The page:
Most women know the terrible feeling of getting caught without a pad or tampon when their period unexpectedly arrives.
And let’s face it: bleed-throughs happen. Mom of four Tara Epple Ahrens is one of many who understands the potential embarrassment, which is why she makes sure her kids carry extra supplies in case of an “emergency” — even if that emergency is one they’ll never experience.
Tara has two teenage sons, Elijah and Micah, who now carry sanitary napkins and tampons in their backpacks for any of their female friends who are caught empty-handed. The idea came from their mom, who hoped to teach them bodily functions are nothing to be ashamed of.
“I first started talking about this with them last year after reading an article about a man on the Appalachian Trail who gave a tampon from his backpack to a woman who had bled through,” Tara wrote. “He reportedly said something like, ‘It’s no big deal. I grew up with a mom and sisters,’ and that rocked my world.”
Elijah and Micah were initially reluctant to do the same, but they agreed to the practice after learning most public high schools don’t offer or sell female hygiene products. And once they started, they embraced it!
Micah told all his close female friends at school that he has a sweatshirt and supplies in his locker if they ever need them. “My mom wanted you to be covered,” he told them. He also told his male friends what he’s doing, and while a few mocked him, most were supportive.
Tara is passionate about taking away the embarrassment of having a period, so she shared the story in a private Facebook group called Pantsuit Nation.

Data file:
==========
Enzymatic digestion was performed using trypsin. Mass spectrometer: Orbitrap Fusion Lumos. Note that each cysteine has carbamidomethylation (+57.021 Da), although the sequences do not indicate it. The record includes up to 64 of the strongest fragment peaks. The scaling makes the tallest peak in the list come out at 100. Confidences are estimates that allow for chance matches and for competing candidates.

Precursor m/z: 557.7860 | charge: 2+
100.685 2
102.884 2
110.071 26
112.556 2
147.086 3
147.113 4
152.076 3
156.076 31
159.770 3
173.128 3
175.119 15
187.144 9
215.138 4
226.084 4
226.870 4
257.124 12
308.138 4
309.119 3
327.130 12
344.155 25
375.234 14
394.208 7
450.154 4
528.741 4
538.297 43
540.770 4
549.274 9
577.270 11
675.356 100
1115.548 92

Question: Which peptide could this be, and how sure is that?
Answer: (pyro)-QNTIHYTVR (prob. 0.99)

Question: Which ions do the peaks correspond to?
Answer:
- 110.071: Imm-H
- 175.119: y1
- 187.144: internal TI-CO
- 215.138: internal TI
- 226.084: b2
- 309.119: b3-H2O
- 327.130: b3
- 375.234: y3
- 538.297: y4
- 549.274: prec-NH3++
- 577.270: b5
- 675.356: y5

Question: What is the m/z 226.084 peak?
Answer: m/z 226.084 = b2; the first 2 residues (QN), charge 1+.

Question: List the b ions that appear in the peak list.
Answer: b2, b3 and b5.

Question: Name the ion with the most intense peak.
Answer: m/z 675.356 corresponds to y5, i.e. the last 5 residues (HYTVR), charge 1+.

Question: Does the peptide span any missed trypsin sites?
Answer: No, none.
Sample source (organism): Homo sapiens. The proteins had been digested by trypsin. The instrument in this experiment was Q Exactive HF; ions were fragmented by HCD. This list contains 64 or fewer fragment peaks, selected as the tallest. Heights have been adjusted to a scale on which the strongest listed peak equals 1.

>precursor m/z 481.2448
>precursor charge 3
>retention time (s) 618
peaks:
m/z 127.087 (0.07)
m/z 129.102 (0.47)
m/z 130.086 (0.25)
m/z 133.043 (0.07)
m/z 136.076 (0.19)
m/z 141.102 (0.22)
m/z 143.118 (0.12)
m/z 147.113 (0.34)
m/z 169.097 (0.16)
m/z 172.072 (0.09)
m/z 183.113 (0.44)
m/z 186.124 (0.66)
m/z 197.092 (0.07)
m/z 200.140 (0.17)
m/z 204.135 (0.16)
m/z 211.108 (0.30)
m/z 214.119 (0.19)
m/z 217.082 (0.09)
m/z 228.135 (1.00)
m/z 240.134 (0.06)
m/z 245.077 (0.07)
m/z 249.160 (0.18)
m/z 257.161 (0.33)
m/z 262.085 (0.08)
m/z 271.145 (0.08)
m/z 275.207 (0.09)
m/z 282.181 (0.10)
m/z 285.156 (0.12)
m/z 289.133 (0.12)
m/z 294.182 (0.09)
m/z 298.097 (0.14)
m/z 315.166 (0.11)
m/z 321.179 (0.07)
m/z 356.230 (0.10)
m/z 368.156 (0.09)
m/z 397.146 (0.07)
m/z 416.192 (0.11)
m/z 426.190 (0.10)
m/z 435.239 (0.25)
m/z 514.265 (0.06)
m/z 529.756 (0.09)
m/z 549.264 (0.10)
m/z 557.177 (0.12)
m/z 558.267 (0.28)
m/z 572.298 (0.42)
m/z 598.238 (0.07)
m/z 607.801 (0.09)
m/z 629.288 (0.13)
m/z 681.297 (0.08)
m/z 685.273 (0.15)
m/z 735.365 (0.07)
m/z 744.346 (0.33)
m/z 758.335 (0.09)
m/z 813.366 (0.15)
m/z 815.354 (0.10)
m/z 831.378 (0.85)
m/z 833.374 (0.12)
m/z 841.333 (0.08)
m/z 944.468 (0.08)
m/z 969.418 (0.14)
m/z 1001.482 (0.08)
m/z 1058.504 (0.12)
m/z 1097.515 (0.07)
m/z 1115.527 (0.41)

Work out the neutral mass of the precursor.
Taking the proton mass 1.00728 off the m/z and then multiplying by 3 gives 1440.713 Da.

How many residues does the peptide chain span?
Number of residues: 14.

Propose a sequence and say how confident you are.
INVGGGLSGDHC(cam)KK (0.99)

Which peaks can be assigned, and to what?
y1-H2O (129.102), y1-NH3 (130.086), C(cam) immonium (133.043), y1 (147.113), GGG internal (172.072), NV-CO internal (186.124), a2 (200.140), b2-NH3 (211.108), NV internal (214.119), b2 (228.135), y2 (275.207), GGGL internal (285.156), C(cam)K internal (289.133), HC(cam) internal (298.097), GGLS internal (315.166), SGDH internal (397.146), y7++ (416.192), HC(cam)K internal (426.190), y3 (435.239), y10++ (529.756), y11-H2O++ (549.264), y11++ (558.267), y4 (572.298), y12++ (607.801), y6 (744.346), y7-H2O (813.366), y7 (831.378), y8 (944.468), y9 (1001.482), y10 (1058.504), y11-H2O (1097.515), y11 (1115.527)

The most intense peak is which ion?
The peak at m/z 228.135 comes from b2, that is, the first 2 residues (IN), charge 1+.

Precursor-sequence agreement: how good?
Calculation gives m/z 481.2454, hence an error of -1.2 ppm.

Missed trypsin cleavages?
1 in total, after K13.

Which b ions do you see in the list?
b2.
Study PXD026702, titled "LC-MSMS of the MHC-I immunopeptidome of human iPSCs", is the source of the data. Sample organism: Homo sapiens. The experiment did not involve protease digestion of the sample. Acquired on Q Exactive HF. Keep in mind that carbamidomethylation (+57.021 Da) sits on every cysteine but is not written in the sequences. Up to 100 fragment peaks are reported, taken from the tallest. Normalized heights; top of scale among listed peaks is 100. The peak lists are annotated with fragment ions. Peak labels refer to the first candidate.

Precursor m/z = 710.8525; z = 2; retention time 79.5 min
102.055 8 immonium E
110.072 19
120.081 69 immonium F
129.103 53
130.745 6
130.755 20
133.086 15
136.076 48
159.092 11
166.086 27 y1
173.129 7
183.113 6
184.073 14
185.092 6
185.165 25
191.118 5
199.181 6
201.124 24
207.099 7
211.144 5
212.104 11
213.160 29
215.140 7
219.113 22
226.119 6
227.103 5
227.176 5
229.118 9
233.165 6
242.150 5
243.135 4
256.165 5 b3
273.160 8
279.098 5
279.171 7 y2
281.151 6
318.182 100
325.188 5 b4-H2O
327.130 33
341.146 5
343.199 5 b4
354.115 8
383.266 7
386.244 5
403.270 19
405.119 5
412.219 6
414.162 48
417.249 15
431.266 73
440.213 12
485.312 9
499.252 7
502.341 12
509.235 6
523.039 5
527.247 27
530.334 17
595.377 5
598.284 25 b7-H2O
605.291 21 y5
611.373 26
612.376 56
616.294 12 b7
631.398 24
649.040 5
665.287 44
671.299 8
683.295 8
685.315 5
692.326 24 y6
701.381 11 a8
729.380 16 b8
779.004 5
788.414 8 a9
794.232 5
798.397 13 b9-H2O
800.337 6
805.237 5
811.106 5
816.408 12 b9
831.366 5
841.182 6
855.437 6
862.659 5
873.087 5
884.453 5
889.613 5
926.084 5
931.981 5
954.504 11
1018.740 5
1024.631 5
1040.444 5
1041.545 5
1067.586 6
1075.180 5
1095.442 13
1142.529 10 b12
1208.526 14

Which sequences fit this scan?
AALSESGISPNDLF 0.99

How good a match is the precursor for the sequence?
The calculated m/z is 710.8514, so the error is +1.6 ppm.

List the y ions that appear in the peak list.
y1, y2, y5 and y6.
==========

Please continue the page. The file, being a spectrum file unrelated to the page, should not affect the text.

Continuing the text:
Raising teenage boys is basically a constant cycle of laundry piles, feeding voracious hunger, nagging, laughter, and little, quick, teachable moments — just like this one. Anything you can do to help them navigate the difference between things that are a big deal (like keeping your friends safe at parties, being aware of your surroundings, and the safety of others around you) and things that are no big deal (like puberty, periods, and yes, bleed-throughs) can make a huge difference.
She is urging all parents to normalize similar circumstances by discussing them with all their children. Her goal is to make her sons into “safe places” for others. Who knows? Perhaps if more people follow suit, everyone will feel a little more at home.
What a novel practice! When you think about it, carrying feminine supplies is no different than carrying Band-Aids or ibuprofen. You never know who might need them, and they don’t take up much space, so what’s the harm? Tara is doing a great job of raising her boys to help others instead of shaming them for things they can’t prevent. Keep up the great work!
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